print x;
print z;
}


Most importantly, logic containing whether to enter the loop is encoded in the block "header." From here, the program either branches into the loop's body which can consist of any number of blocks (here it is "loopbody") or it exits the loop and continues through the rest of the program in the block "exit."

There is also a standing assumption that we are working with Bril programs that have been transformed into SSA form. Though this implementation does not require SSA form, it may miss unswitches.

### Design

##### Loop Detection

We detect loops by producing the control flow graph (CFG) for the program and then searching for a backedge whose tail is dominated by its head.

back_edges = []
for e in cfg_edges:
back_edges.append(e)


Backedges indicate the presence of cycles. Next, we find all nodes in between these two nodes by populating a stack with predecessors, until we have reached the beginning of the loop. We mark these blocks to be part of a loop and pass it to the next part of the algorithm.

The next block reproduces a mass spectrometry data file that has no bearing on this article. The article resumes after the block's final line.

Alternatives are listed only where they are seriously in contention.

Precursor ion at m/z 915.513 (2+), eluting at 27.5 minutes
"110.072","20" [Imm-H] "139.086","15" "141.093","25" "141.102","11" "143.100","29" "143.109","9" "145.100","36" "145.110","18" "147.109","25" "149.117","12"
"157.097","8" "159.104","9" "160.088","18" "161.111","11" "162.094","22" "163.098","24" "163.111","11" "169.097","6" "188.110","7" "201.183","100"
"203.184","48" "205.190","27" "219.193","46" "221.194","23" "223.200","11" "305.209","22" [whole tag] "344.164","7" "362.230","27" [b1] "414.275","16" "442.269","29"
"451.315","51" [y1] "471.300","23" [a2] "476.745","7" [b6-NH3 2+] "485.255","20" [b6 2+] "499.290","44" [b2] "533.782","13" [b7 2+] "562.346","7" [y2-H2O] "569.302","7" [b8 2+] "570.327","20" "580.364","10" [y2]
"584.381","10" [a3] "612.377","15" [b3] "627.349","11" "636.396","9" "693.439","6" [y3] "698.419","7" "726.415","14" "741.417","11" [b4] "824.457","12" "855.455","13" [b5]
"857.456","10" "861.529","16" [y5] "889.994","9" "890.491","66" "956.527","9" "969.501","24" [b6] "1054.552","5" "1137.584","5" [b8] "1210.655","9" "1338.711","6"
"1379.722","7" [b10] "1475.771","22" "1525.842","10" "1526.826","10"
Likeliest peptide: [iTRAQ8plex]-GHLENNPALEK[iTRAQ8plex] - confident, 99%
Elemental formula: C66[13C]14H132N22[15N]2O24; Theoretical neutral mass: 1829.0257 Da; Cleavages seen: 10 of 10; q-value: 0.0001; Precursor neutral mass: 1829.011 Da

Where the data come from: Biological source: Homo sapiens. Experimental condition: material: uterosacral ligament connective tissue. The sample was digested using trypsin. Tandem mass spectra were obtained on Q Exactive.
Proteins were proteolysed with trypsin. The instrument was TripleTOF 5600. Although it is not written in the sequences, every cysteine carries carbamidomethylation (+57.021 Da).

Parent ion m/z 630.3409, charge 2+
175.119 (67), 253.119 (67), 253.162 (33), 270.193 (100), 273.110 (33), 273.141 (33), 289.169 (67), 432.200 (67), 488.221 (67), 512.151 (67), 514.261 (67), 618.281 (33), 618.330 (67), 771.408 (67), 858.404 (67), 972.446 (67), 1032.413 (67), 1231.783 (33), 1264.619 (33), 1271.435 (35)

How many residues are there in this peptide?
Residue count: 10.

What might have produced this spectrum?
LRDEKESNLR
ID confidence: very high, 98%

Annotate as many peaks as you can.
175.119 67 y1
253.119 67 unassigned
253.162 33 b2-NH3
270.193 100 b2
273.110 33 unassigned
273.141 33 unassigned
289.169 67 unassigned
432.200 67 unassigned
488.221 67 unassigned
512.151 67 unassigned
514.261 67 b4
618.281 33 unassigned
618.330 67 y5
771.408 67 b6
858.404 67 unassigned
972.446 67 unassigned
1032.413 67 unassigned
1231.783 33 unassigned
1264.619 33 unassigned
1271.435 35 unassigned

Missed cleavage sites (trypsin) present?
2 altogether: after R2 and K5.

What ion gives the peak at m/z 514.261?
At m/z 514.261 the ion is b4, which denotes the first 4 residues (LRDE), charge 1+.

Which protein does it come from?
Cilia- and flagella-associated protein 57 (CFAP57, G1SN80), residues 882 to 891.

##### Deciding unswitchability

Now, we need to decide if this loop is unswitchable. Recall that in order to unswitch loops, we need to ensure that the condition is independent of the loop's body during execution. That is, the conditional statement we are unswitching cannot be modified in the loop. This allows us to write deterministic code.

To implement this, we adopt the following notation, borrowed from Matthew John Surawski of Rochester Institute of Technology. Let $v_s$ denote the set of variables defined by statements, and let $v_a$ denote the set of variables defined by arguments. Now let $V_b = v_a \cup v_s$ be the union of the two for a given block $b$, and let $V_L = \cup_i V_{b_i}$ denote the set of variables entirely in the loop. Now suppose we have a branching statement on condition $t$: